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Dissertations

Planning your dissertation

What is a dissertation?

  • Research project
  • Thesis
  • Extended essay
  • Research paper

All the above require independent research at the end of a taught period of study.

Getting started

Remember you are both the researcher and the project manager of the project. In addition to the information on these pages, you MUST refer to the instructions and guidance given to you for your particular course – different subject areas have different expectations, referencing conventions and support mechanisms for the dissertation. For example, in some areas you are able to define your own dissertation title, whilst in others you will be required to choose from a list, some areas link the dissertation to a particular taught course unit, some require you to submit a research proposal in a particular format.

What does a dissertation look like?

All dissertations will differ in format, style and design. It is important that you familiarise yourself with the particular requirements of your institution and degree.

A typical format guide would require the dissertation to be word-processed with double or one-and-a-half spacing, and a wide left margin to enable binding. Check with your tutor but most (though not all – e.g. art or media) formats would include:

  • Title Page
  • Table of Contents
  • List of Tables (if any)
  • List of Abbreviations (if any), alphabetically ordered.
  • Introduction
  • Literature Review
  • Methodology
  • Findings
  • Discussion
  • Conclusions

(If appropriate recommendations)

  • Bibliography
  • Appendices

(For example, questionnaires, interview transcripts, pilot reports, detailed tables)

However you decide to divide up your chapters and sections, certain essential contents will most likely be present in some form. These will include:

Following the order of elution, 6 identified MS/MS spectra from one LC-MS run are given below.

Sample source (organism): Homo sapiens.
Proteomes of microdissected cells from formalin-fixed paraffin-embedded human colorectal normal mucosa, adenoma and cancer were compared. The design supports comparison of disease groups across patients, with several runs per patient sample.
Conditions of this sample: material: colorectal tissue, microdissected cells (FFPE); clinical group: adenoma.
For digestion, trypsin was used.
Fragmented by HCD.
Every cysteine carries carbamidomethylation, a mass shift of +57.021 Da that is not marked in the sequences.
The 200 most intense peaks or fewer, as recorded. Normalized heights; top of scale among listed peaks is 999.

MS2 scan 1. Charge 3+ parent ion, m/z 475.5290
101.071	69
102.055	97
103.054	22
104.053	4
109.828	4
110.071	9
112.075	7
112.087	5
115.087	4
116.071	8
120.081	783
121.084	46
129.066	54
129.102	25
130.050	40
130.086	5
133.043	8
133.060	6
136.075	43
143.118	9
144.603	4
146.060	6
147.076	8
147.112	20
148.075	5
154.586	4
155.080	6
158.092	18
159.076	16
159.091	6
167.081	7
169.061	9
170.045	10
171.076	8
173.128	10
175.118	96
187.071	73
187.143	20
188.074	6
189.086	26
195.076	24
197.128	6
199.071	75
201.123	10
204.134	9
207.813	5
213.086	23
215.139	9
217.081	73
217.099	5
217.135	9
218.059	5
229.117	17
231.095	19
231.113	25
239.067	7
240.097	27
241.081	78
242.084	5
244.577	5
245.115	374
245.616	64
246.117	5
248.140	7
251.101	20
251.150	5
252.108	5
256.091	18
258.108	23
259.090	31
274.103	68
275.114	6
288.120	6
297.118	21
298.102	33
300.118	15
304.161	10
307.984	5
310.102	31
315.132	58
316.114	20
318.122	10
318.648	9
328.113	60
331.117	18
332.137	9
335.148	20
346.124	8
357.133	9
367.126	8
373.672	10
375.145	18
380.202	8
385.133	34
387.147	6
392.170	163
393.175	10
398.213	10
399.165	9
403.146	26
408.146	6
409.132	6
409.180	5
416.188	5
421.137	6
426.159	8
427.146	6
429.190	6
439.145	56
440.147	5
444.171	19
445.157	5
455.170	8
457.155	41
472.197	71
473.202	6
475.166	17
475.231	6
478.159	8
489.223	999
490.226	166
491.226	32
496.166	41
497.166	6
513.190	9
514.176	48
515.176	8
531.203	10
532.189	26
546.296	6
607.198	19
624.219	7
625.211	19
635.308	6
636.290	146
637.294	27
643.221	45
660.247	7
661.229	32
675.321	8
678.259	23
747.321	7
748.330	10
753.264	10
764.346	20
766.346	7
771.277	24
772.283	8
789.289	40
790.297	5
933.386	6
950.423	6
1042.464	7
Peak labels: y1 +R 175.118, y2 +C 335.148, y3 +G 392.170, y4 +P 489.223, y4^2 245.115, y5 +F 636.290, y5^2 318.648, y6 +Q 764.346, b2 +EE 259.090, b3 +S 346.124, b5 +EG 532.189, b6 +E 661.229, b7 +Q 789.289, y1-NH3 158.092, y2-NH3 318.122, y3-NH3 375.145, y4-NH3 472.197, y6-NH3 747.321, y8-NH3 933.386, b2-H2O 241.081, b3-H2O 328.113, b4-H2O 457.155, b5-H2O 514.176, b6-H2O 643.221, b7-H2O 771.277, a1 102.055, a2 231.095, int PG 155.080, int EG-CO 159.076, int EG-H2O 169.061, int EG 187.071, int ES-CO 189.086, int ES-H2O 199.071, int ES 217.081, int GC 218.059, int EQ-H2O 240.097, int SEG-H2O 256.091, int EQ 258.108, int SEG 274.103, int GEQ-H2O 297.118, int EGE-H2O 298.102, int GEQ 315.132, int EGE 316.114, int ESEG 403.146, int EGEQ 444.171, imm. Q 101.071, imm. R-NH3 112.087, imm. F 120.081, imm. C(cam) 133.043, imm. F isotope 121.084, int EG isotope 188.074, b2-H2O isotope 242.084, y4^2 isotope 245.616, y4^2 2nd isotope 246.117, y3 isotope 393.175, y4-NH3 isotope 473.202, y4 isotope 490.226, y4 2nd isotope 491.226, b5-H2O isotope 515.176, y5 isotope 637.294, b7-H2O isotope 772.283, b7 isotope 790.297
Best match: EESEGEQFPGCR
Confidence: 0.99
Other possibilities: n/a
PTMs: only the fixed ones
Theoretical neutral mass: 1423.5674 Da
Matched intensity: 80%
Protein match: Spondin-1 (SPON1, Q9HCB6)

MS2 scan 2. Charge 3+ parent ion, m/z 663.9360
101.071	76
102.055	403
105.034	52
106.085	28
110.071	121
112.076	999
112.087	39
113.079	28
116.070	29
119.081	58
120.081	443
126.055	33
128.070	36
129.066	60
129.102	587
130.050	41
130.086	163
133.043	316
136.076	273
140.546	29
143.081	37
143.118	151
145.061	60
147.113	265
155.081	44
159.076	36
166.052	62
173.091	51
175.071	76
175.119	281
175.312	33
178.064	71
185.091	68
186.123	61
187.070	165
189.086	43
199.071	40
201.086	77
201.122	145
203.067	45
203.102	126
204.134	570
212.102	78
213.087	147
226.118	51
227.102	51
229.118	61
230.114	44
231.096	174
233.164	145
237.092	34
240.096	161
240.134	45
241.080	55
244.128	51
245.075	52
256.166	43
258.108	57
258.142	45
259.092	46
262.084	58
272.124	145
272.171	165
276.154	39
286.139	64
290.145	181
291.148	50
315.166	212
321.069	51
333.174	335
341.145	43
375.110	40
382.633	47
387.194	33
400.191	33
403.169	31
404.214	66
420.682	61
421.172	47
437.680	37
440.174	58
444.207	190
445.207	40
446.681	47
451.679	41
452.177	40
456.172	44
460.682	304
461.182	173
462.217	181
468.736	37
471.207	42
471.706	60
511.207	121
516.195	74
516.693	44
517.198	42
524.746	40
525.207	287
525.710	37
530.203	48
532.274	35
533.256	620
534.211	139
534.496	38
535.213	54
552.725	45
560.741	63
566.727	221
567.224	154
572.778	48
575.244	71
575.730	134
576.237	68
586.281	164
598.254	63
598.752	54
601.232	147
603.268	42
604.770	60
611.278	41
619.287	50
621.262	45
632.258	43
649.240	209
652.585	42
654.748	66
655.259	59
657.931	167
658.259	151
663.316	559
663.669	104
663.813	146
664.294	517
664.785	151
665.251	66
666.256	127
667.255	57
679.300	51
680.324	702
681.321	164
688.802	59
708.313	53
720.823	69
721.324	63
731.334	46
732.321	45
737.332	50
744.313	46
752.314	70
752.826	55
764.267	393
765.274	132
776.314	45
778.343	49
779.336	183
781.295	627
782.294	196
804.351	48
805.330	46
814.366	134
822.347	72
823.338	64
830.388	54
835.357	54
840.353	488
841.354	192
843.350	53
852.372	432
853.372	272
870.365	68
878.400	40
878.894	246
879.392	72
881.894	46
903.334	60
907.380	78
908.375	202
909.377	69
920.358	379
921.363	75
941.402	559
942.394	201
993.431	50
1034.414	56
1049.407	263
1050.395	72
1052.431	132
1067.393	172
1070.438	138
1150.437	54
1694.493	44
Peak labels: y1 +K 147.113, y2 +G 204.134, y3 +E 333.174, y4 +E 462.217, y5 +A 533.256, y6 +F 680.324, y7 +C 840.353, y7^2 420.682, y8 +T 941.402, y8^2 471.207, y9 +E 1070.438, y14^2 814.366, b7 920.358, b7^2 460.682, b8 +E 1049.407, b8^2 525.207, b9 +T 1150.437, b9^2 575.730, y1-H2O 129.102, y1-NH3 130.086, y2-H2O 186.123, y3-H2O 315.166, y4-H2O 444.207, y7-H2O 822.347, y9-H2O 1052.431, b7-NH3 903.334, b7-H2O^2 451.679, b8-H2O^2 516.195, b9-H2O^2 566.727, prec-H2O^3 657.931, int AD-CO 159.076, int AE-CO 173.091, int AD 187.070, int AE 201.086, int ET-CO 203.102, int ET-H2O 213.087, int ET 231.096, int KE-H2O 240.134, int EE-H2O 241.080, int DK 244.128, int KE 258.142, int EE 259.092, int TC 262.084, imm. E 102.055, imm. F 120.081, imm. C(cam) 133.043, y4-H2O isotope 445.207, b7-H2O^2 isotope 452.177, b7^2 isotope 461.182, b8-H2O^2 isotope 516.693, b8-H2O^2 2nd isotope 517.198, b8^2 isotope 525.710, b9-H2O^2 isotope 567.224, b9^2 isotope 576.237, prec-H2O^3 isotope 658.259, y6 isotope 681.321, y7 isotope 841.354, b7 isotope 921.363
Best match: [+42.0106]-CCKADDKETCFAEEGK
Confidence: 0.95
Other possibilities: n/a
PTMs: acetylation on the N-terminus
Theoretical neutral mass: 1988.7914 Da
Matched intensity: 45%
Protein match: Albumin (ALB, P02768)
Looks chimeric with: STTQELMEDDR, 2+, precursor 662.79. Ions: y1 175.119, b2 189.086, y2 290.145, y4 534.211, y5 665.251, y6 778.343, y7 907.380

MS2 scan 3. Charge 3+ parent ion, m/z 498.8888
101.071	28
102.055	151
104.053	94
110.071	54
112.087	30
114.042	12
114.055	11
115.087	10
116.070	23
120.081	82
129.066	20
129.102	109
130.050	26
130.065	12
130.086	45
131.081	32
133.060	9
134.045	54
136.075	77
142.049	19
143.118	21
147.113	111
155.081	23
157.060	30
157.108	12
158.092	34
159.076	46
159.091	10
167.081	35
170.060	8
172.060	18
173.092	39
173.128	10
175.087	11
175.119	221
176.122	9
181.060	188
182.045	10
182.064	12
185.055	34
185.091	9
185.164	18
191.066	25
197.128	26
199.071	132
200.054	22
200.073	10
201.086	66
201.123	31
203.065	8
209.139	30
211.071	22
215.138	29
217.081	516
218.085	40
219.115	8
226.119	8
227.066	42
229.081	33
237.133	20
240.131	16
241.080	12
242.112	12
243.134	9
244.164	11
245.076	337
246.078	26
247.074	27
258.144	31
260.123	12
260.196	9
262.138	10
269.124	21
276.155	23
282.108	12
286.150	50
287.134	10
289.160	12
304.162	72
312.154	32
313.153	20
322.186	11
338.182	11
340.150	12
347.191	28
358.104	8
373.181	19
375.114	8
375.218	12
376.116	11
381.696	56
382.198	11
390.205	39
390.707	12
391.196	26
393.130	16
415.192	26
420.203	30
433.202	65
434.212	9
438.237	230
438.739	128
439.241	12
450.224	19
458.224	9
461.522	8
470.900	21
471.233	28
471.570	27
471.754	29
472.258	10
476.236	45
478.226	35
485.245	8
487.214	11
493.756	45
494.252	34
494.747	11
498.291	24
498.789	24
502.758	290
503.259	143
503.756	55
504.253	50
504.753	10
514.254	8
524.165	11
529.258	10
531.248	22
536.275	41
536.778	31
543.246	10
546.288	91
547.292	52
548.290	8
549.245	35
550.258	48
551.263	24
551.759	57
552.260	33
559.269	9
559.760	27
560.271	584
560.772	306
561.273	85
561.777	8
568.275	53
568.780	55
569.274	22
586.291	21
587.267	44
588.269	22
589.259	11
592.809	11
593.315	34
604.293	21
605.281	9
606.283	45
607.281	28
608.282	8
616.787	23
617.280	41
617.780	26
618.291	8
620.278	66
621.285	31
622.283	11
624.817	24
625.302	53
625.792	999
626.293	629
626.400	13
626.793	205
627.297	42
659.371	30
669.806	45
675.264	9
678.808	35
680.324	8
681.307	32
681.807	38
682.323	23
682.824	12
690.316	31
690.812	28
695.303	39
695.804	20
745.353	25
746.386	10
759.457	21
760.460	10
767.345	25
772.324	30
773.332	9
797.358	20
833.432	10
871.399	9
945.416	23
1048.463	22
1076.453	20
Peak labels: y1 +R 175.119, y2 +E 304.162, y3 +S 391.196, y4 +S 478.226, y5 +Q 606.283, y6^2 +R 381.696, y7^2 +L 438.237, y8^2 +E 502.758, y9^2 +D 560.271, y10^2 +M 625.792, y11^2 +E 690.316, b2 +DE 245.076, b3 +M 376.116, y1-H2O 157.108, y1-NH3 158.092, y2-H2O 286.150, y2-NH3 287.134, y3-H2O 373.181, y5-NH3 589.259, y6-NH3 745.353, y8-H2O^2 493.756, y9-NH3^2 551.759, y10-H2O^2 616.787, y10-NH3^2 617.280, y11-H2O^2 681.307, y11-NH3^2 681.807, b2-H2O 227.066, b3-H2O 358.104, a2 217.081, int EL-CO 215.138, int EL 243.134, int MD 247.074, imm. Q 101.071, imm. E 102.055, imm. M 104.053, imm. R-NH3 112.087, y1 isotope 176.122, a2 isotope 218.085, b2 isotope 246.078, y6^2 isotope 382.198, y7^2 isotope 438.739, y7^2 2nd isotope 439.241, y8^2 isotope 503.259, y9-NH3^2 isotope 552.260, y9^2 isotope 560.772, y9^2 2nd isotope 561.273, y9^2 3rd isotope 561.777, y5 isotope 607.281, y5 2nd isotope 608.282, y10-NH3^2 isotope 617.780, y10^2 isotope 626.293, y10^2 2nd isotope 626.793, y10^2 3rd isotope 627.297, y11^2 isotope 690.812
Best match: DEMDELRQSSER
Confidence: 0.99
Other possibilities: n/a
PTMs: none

• Literature Review – Similar in form and length to a longish essay entitled ‘how I have set up my research topic and how it fits in with existing work in the area’.
  • Methodology – Another essay-sized section entitled ‘why I chose the methods I chose to answer my particular question, the strengths and weaknesses of that approach as a tool for generating knowledge, and how I actually did it’.
  • Findings – Describing and presenting your own data, evidence or case study could well take slightly less or more than the earlier sections. This will depend in part on the kind of findings you are presenting.
  • Discussion – This is the section that brings all of the strands of your argument together. One way to think of it is as a three-way conversation between the literature you discussed, the methodology you adopted and the findings you have presented.
  • Conclusion and recommendations – This chapter will draw together the conclusions as well as noting any recommendations for practice. You should not include new ideas at this stage – they should have been dealt with in the discussion section. You can include a reflection on doing the research study and also identify ways in which you, or others, might take the work forward as further research as well as training and dissemination.

http://www.socscidiss.bham.ac.uk/about-dissertations.html

 

You will also be able to draw upon other experience, for example in the analysis and presentation of findings that you may have covered on methodology modules.

See also Stella Cottrell’s excellent chapter ‘Projects, dissertations, reports and case studies’ in The Study Skills Handbook; 3rd and 4th editions are available in the Learning Curve and HE Library.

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